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Telegraphic Transfer vs Wire Transfer : What's the difference?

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Moving money electronically has become the new normal and there are many reasons for why you need to send money internationally. 

You may have heard a few terms thrown around when it comes to overseas transfers. Telegraphic Transfers (TT), Wire transfers, or even SWIFT transfers might come to mind. 

It can get very confusing for a new customer to make international transfers. The first thing to know is that technically speaking, a wire transfer and telegraphic transfers are one and the same. 

When it comes to SWIFT payments, well we’ll go through exactly where these sorts of transfers fit within this space throughout this article. 

To start this article off, let’s set the stage and briefly go over what each of these transfer types are.  

What is a Telegraphic Transfer?

Telegraphic transfers (TT) were the earliest form of an electronic money transfer (EFT) method to transfer funds between banks using cable or telegraph lines. These days, the term TT is still in use, but it summarizes the use of the SWIFT system to make an international money transfer only. 

SWIFT is the acronym for the Society for Worldwide Interbank Financial Telecommunication which is a member-owned network of banks and financial institutions that facilitate international transfers globally. Only SWIFT member banks or institutions can use this network to move funds between countries. As of 2022, it is the largest international payment network in the world. 

To learn more about TT, check out our article here. 

To learn more about SWIFT, check out our article here.  

What is a Wire Transfer?

Wire transfers are another way to move money electronically either domestically or internationally. This could be between individuals or entities and across either network of banks or by using specialist money transfer agents. In some instances, the SWIFT network can be used (you’ll learn more about this in the next section), but there are many older and newer wire transfer services that use their own network to facilitate wire transfers.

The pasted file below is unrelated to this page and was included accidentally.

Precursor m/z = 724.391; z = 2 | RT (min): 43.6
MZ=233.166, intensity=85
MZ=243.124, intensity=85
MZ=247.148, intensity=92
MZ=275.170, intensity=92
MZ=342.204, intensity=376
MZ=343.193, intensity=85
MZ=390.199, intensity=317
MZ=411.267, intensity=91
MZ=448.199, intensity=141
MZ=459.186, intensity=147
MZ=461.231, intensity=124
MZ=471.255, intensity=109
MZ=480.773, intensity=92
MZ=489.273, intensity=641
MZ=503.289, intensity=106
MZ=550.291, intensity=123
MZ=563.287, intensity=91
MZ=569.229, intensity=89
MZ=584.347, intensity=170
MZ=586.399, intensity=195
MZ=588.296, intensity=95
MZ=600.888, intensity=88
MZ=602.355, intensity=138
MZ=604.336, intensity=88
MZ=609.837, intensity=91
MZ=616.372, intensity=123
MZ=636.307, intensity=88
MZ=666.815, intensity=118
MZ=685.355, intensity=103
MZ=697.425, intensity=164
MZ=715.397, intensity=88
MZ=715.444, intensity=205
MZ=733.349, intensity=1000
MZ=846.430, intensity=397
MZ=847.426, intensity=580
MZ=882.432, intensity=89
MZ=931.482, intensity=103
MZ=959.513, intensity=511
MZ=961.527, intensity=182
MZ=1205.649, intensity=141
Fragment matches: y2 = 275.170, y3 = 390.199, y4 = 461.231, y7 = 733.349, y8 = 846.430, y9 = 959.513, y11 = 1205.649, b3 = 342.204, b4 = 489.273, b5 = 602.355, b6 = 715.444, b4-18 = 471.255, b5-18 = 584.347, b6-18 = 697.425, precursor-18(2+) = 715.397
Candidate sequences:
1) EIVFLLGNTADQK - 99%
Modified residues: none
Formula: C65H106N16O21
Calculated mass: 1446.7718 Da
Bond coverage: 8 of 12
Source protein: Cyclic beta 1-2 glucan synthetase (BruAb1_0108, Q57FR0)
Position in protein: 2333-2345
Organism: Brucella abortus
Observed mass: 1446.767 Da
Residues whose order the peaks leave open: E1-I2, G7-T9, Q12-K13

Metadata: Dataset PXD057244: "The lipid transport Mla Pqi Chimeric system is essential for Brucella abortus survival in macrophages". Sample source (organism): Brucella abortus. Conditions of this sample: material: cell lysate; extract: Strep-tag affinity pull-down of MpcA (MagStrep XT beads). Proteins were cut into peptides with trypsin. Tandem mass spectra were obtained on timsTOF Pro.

There are two types of wire transfers, a domestic wire transfer and an international wire transfer. For domestic wire transfers, usually countries have their own network setup. This makes moving money between local institutions faster and cheaper.
In Hong Kong, local wire transfers are settled using the HK Clearing House Automated Transfers System or HK CHATS

To learn about wire transfers in more detail, check out our article here

On that note, let's look at the key similarities between these two types of transfers.

What are the main key similarities between wire transfers and telegraphic transfers?

Here are the top three similarities between telegraphic transfers and wire transfers. 

1. These transfers are a type of EFTs

No matter what anyone else might tell you, a TT and a wire transfer are just two different forms of electronic funds transfer (EFT). EFT is an umbrella term for the transfer of funds electronically. EFTS can be moved domestically, internationally, for making online purchases, ATM transfers and withdrawals, bank transfers, or telephone instructed transfers. This leads to the second similarity. 

2. The actual transfers are a message, not the act of exchanging physical money

A telegraphic transfer and a wire transfer in action is a set of instructions, or a message about the details of a transaction sent through the corresponding network (whether it be SWIFT network, Fedwire, Western Union, etc). The actual transfer of cash will usually happen soon after the message has been received, processed, and cleared at the receiving bank. The time it takes for this to happen wholly depends on how many banks or institutions are involved in moving a transfer. 

3. Some countries and institutions may refer to a wire transfer and TT as the same thing

Who calls which transfer what, whether it be a wire transfer or telegraphic transfer is pretty much the only difference between these types of transfers in reality. Oh, and of course, the fact that wire transfers can encapsulate moving money domestically too. 

Nonetheless, this is where the world of an international money transfer gets confusing for people who are unfamiliar with each type of transfer available. Although the use of the terms telegraphic transfer or a telex transfer was more common around the world in the mid to late 1900’s, these days it is only a more popular term in Hong Kong, Singapore, the United Kingdom, and Australia. You will find when you need to make an international transfer, local banks or banking regulations will use the term telegraphic transfer in either of these countries.

The phrases wire transfer, international wire transfer or domestic wire transfer is commonly used in most of the world for any electronic transfers, especially in the United States and Europe.

4. Specific wire transfer networks can utilize the SWIFT network too, but not always